The gambler, John Oakhurst, is the most interesting and complex character in the story, even though he too, in his philosophic attitude toward reality, is more a cliche than a fully embodied person. Although he stoically accepts his fate throughout the story and reveals his basically noble nature, at the tale’s conclusion he takes his own life rather than await death by freezing and starvation. Thus he is called the strongest and yet the weakest of the outcasts of Poker Flat.

Oakhurst approaches life as his profession dictates, basing his actions on his awareness of luck; knowing when it will change is what makes a man, he says. His suicide at the end can thus be attributed to his knowledge that he has “hit a streak of bad luck"; he “cashes in his chips” before he “loses the game” of life.

Historical Context

(Short Stories for Students)

Gold Fever and the Manifest Destiny
During the late 1860s, Harte's tales of the California Gold Rush elevated him to a position...

(The entire section is 639 words.)

Literary Style

(Short Stories for Students)

The setting of” The Outcasts of Poker Flat'' is of major importance. The story occurs in November, 1850,...

(The entire section is 395 words.)

Compare and Contrast

(Short Stories for Students)

1850s: The United States embraces the concept of "Manifest Destiny," a phrase coined in an article in the July-August, 1845, issue of...

(The entire section is 189 words.)

Topics for Further Study

(Short Stories for Students)

Harte explains that the outcasts are expelled from Poker Flat by a "secret committee." Research the prevalence of vigilante justice in the...

(The entire section is 178 words.)

Media Adaptations

(Short Stories for Students)

Several film versions of "The Outcasts of Poker Flat" have been made. The earliest adaptation was a 1919 silent film produced by Universal...

(The entire section is 164 words.)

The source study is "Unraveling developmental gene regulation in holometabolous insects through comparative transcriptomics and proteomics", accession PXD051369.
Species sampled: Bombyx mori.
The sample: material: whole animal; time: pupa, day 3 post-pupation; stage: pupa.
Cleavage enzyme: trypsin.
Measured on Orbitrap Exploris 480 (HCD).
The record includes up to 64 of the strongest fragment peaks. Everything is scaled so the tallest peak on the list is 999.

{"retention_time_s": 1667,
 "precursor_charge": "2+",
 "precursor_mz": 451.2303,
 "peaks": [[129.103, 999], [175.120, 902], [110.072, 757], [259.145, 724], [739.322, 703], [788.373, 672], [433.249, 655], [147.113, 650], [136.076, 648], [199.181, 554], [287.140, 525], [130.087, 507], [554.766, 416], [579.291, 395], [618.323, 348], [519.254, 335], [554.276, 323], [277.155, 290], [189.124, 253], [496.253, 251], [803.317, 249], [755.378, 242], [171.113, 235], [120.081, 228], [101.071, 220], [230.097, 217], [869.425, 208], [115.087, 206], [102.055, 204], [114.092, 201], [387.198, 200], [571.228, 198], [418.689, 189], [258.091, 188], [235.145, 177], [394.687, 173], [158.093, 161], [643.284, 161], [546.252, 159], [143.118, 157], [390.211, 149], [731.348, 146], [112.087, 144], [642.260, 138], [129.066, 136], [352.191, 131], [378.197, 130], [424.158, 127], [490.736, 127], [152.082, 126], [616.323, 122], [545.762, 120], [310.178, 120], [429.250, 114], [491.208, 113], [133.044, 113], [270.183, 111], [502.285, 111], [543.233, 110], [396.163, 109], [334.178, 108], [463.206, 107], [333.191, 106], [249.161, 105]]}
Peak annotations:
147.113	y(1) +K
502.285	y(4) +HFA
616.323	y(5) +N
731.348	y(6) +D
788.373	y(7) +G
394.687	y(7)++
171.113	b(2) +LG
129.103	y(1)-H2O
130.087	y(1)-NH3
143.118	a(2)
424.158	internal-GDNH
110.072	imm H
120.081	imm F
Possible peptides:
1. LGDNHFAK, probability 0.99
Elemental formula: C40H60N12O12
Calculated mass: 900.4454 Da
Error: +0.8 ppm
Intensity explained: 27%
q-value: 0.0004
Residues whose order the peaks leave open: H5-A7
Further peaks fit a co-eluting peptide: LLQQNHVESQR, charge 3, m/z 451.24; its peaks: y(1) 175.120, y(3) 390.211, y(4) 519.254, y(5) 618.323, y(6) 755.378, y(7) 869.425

What Do I Read Next?

(Short Stories for Students)

The Best of Bret Harte, edited by Wilhelmina Harper in 1947, contains the author's most famous short stories, including "The Luck of...

(The entire section is 192 words.)

Bibliography and Further Reading

(Short Stories for Students)

Brooks, Cleanth, Jr. and Robert Penn Warren. "Tennessee's Partner,'' In Understanding Fiction, pp. 219-20. New...

(The entire section is 219 words.)


(Comprehensive Guide to Short Stories, Critical Edition)

Barnett, Linda D. Bret Harte: A Reference Guide. Boston: G. K. Hall, 1980.

Duckett, Margaret. Mark Twain and Bret Harte. Norman: University of Oklahoma Press, 1964.

Morrow, Patrick. Bret Harte. Boise, Idaho: Boise State College Press, 1972.

Morrow, Patrick. Bret Harte, Literary Critic. Bowling Green, Ohio: Bowling Green State University Popular Press, 1979.

Nissen, Axel. Bret Harte: Prince and Pauper. Jackson: University Press of Mississippi, 2000.

O’Connor, Richard. Bret Harte: A Biography. Boston: Little, Brown, 1966.

Scharnhorst, Gary. Bret Harte. New York: Twayne, 1992.

Scharnhorst, Gary. Bret Harte: A Bibliography. Lanham, Md.: Scarecrow Press, 1995.

Scharnhorst, Gary. Bret Harte: Opening the American Literary West. Norman: University of Oklahoma Press, 2000.

Stewart, George R. Bret Harte, Argonaut and Exile. 1931. Reprint. New York: AMS Press, 1979.